LinkedIn gets fewer headlines than Twitter or Facebook. It isn’t where the latest memes go viral. But it is a crucial tool for recruiters and employers, so getting your LinkedIn profile right is vital for any professional.
But what can you do to enhance your LinkedIn profile? We have some tips.
1. Complete Your LinkedIn Profile
Some people leave their LinkedIn profile unfinished. But this:
Can look unprofessional, as it implies you’re not interested in your career.
May suggest you’re uncomfortable with technology and the internet.
Makes you much harder to find with LinkedIn’s search function.
As such, make sure your profile is complete and kept up to date. LinkedIn is very keen for you to do this, too, offering prompts for what to do next and a Profile Strength meter to measure completion.
2. Pick a Great Photo
Your photo is the first thing someone sees when they check your profile. Ideally, it should be:
Recognizable – Make sure you are the only person in the picture, that your face is visible, and that it is up to date (i.e., don’t use a ten-year-old photo, even if you did have more hair back then).
High Quality – Even at a small size, you need your photo to be clear, not blurry or pixelated, so pick a decent quality image and shrink it down.
Professional – Pick a photo where you look confident, successful and trustworthy. If you can find a photo that shows you in action (e.g., giving a talk at a conference or doing practical work), even better.
Your headline is the short statement immediately beneath your photo. Here, you will want to sum up what you do as clearly and concisely as possible (up to 120 characters). However, you could also include something more promotional, such as a specialism or notable achievement.
The headline is also important for searchability, helping people to find your profile, so include any important keywords related to your role.
4. Skills, Endorsements and Recommendations
Try to approach the skills and endorsements in LinkedIn strategically.
It might, for instance, be tempting to list every endorsement you get on your profile. But this can backfire. For instance, while it may be fun that a friend or colleague endorsed you for “Baking” after you brought cookies into the office once, it may be less relevant to your work as a programmer.
As such, give the skills most relevant to your work pride of place on your profile. You can also ask people you’ve worked with for a recommendation.
5. Custom URL
When you create a LinkedIn profile, the URL is your name and a string of numbers. But you can customize this URL, making it more descriptive.
For instance, Bert the chimney sweep could add this information to his URL:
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Auto URL: https://www.linkedin.com/in/bert-poppins-405032192/
This will make Bert easier to find when people search for a chimney sweep.
To add a custom URL to your LinkedIn profile, simply:
Select “Edit public profile & URL” on your profile page.
Click the little pencil in the “Edit your custom URL” box.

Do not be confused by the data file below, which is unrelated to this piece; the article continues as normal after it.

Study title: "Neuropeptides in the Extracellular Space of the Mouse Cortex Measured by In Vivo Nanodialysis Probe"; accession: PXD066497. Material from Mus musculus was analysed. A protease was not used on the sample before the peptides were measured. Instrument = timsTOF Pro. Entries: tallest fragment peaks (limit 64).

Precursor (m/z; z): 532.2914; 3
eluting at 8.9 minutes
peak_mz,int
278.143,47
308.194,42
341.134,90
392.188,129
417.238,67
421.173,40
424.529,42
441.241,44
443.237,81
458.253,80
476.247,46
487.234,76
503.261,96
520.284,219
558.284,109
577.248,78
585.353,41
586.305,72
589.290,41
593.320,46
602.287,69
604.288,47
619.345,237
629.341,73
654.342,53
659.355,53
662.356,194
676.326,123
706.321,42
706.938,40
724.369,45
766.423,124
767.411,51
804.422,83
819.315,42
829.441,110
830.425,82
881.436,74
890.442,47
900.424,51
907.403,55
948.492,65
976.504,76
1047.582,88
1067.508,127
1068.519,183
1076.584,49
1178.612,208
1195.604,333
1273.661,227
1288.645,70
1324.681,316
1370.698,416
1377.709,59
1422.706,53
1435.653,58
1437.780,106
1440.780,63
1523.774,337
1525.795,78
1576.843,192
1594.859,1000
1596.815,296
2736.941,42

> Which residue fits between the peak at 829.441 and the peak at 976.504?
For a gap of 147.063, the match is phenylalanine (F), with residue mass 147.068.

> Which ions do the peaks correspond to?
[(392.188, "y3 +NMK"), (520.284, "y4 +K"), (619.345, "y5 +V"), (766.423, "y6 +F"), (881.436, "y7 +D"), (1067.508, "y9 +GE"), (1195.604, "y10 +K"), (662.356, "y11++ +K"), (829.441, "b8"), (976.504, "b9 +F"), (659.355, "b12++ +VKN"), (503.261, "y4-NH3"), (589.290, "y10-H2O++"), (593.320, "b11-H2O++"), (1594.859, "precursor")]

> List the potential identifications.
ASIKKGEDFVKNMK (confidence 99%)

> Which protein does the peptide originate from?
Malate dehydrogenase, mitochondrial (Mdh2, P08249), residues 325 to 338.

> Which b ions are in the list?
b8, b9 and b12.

Enter a new URL and click “Save.”
Your new URL should then point anyone who uses it to your profile.
6. Describe Yourself Clearly and Concisely
The content of your LinkedIn profile, from the “About” section to your work experience, will depend on what you do or the kind of role you’re seeking.
But while we can’t advise you on the exact nature of what to write, we can offer some tips on how to write about yourself:
First Person – Use first-person pronouns (e.g., “I am a proofreader,” not “David is a proofreader”). This will feel more personal and approachable.
Include Keywords – Make a list of keywords related to your role (e.g., common job titles, qualifications, or skills). Work these into your profile text naturally, but don’t force them into places they don’t fit.
Jargon and Buzzwords – You should tailor your profile to your industry, so you may need to show that you understand the technical language involved. Try not to overdo the jargon and buzzwords, though, as it can affect readability or come across as empty padding.
Format for Skim Readers – Recruiters may look at dozens of LinkedIn profiles every day, so make yours easy to skim read if possible. Try to avoid long blocks of text by using lists or bullet points in a few places.
The more readable your profile, the more it will impress potential employers.
7. Proofread Your LinkedIn Profile!
Finally, don’t forget to have the text from your profile checked by a professional. A proofreader can help you catch errors you may have missed or refine your writing for a greater impact.
A LinkedIn profile full of spelling or grammar errors, on the other hand, may suggest that you don’t care or that you lack attention to detail. And this could limit your career chances going forward.
Summary: 7 Ways to Improve Your LinkedIn Profile
A good LinkedIn profile can boost your career. But what should you do to make your profile stand out from the crowd? Our top tips include:
Make sure your LinkedIn profile is complete and up to date.
Pick a high-quality, professional profile photo.
Write a headline clearly and concisely summarizing what you do.
Focus on giving the skills, endorsements, and recommendations that are most relevant to your work a prominent place on your profile page.
Create a custom URL that includes a description of what you do.
Describe yourself as clearly as possible, using key words where possible, avoiding unnecessary jargon, and formatting for skim readers.
Make sure to proofread your profile to get rid of unfortunate typos.
Follow these tips, and you should be making new connections in no time.